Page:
For the first time since 2009, all four English clubs who entered the Champions League group stage have progressed past the first knockout round to the quarter finals. Both Manchester clubs, Liverpool and Tottenham have all impressed on the continent, and achieved some huge results and created some magical nights for their fans.
What’s most impressive about the current sides progression is the teams they have beat, and the manner in which they did it. Tottenham dismantling dark horses Borrusia Dortmund 4-0 on aggregate, Man United coming from 2-0 down to stun PSG 3-1 away at the Parc Des Princes to sneak through on away goals, City annihilating Schalke 10-2 on aggregate and Liverpool dominating Bayern Munich at the Allianz 3-1.
In what has proven to be a transitional year in the Champions League, European giants Bayern Munich, Atletico Madrid and current holders Real Madrid have all crashed out and their ageing squads clearly need fresh air breathing into them. This year presents a great chance for an English side to go all the way in the competition, with no standout favourite left, its a wide open field.
But why has it taken so long for the Premier League’s elite to perform on the big stage? Ten years ago it was Chelsea, Man United, Liverpool and Arsenal who progressed, with Liverpool and Arsenal crashing out at the Quarters, Chelsea losing out in the Semis and Man United facing heartbreak in the final against Barcelona.
Too often over recent years English sides have failed to match their strong European rivals, with many disappointing displays and heavy defeats along the way. As spending has increased and the Premier League has become the richest league in world football, there hasn’t been a noticeable improvement, with many fans and pundits at a loss to explain why this is the case. Despite this four sides have managed to make the final since 2009 (Man United 2009 and 2011, Chelsea 2012 and Liverpool 2018) with only Chelsea defying the odds and bringing the trophy back to these shores.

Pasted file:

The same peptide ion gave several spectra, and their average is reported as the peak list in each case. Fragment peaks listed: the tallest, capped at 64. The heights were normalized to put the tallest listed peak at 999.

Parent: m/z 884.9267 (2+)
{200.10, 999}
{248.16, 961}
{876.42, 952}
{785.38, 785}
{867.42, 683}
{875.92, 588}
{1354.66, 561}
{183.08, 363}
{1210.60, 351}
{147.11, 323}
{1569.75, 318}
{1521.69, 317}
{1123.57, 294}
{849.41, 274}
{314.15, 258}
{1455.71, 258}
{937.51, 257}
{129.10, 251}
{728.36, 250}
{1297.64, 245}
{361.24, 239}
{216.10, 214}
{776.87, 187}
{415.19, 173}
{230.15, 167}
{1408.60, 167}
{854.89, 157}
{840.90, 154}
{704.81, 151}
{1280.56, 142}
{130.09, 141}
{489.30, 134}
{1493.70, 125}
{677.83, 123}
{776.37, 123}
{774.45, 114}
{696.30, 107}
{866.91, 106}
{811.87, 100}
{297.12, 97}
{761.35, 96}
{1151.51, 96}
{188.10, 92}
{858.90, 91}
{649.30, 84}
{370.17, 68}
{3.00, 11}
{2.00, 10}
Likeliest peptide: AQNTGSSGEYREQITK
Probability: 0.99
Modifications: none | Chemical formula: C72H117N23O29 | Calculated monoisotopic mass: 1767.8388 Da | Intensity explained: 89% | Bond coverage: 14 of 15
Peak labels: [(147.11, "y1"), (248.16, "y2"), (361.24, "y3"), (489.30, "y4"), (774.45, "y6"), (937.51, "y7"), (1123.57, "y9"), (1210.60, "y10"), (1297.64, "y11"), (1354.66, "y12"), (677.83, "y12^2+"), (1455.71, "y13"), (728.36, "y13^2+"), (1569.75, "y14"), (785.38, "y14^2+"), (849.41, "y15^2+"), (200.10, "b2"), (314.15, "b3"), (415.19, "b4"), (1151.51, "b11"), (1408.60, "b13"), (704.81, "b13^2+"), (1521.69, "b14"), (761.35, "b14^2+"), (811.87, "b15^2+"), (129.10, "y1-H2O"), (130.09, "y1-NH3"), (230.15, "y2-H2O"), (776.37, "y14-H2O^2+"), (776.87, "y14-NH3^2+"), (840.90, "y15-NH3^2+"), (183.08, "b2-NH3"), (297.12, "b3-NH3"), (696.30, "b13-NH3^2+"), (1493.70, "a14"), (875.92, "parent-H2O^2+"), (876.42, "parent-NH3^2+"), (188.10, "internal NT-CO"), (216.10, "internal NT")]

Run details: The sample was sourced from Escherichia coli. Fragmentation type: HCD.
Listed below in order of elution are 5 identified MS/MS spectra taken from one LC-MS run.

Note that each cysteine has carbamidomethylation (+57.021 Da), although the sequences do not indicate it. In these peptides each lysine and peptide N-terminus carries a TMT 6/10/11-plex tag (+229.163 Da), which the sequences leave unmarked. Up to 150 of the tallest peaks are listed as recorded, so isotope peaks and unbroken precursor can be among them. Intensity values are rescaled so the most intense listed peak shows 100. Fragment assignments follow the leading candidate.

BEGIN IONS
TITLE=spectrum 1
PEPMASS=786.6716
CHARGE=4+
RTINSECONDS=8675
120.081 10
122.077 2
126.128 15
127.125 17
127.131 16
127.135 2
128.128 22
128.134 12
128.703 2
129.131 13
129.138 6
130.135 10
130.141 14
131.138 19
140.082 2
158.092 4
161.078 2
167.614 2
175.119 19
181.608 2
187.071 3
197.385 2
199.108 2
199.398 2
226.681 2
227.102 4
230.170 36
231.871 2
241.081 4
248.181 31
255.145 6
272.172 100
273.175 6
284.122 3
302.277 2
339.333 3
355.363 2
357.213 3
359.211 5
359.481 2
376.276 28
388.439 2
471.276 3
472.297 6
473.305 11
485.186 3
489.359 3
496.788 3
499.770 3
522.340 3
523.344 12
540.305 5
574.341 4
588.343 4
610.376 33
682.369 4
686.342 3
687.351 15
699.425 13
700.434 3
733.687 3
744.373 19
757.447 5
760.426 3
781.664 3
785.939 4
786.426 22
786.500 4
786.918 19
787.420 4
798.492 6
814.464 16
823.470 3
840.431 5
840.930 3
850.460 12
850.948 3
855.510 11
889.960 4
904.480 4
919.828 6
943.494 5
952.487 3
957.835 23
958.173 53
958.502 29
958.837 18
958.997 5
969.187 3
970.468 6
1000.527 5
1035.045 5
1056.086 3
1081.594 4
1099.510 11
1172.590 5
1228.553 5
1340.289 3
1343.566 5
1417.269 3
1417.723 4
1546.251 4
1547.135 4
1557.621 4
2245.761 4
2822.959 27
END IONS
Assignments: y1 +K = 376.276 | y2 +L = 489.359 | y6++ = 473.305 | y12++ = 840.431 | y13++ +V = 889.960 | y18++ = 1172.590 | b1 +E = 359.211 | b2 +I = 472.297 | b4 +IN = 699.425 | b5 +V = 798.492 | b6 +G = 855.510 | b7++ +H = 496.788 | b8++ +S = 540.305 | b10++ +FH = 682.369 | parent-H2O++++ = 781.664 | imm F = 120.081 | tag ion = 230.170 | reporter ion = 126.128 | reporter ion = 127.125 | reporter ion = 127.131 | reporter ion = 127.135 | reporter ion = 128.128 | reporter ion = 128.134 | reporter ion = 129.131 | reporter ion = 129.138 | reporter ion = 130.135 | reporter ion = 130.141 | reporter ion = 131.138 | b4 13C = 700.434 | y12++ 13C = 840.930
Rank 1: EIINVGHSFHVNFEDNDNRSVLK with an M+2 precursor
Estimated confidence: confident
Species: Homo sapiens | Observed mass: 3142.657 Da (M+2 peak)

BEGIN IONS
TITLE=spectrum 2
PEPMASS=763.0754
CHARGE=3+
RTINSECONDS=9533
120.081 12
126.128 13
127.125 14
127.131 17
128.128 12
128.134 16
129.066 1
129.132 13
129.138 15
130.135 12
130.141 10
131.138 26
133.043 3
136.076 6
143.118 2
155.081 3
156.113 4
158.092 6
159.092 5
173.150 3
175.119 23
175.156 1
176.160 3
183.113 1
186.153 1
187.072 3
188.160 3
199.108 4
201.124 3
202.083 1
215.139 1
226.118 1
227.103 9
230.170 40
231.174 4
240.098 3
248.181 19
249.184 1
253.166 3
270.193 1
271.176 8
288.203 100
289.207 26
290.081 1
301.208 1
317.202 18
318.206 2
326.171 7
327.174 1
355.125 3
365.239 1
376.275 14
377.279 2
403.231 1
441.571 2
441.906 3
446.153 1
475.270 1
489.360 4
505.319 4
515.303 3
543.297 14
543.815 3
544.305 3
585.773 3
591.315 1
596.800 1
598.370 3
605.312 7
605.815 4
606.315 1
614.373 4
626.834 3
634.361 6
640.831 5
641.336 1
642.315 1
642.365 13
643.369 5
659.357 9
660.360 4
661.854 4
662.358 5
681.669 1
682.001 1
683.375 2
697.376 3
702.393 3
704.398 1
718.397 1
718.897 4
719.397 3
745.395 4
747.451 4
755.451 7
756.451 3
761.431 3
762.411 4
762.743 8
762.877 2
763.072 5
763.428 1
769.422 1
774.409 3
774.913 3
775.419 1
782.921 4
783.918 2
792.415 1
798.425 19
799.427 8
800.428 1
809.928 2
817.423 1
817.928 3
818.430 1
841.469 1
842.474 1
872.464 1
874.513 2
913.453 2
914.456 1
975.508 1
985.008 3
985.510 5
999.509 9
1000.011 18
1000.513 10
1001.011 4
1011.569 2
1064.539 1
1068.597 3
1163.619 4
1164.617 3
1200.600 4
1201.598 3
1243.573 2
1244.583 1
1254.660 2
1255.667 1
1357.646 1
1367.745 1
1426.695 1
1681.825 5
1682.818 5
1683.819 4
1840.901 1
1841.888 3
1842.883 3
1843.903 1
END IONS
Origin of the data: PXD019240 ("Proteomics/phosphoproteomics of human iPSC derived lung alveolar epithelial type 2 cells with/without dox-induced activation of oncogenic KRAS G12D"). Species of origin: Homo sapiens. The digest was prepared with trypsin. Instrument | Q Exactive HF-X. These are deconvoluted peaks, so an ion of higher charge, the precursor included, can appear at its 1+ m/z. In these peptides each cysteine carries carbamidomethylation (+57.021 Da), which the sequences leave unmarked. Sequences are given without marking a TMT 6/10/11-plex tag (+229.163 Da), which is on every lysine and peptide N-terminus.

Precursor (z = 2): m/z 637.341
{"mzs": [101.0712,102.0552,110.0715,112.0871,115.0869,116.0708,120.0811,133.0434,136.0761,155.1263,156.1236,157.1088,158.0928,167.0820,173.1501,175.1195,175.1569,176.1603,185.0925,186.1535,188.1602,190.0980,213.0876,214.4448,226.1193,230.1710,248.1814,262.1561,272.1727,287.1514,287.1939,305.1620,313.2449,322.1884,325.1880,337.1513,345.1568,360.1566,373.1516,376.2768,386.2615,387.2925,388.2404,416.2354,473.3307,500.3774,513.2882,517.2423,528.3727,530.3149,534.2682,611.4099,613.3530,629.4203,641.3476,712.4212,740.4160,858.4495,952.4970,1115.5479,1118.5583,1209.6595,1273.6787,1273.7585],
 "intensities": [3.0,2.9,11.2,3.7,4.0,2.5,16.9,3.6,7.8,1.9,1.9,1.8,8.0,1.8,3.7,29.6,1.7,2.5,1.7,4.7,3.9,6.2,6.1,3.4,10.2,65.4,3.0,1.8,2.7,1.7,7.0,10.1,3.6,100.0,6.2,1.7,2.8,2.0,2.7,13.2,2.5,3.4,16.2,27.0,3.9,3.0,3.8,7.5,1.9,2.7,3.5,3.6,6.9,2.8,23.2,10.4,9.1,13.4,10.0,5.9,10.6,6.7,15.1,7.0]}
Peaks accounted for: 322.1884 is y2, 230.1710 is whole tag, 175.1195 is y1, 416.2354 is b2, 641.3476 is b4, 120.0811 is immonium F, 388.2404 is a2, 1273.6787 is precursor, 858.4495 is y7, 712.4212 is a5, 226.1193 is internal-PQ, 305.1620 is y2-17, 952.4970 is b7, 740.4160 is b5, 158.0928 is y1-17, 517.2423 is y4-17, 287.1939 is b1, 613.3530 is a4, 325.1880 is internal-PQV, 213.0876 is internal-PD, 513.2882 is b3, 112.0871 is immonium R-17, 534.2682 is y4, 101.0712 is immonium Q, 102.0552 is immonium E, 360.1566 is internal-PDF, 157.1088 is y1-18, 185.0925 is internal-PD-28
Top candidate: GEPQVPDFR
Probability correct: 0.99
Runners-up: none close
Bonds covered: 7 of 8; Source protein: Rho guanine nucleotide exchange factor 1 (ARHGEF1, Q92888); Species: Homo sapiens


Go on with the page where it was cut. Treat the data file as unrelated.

Many have cried out for a winter break and blamed English sides poor performance in the Champions League on the shear amount of games and relentless nature of the Premier League. Even though a winter break is set to be brought in from winter 2020, this season is showing that a lack of a winter break may not impact European performance, and possibly highlights the Premier League’s top sides are as strong now as they’ve ever been.
With the draw for the quarter and semi-finals set for this Friday, there is a renewed sense of hope and expectation of the English sides, and with their current form who would bet against an English side lifting the trophy on the 1st of June.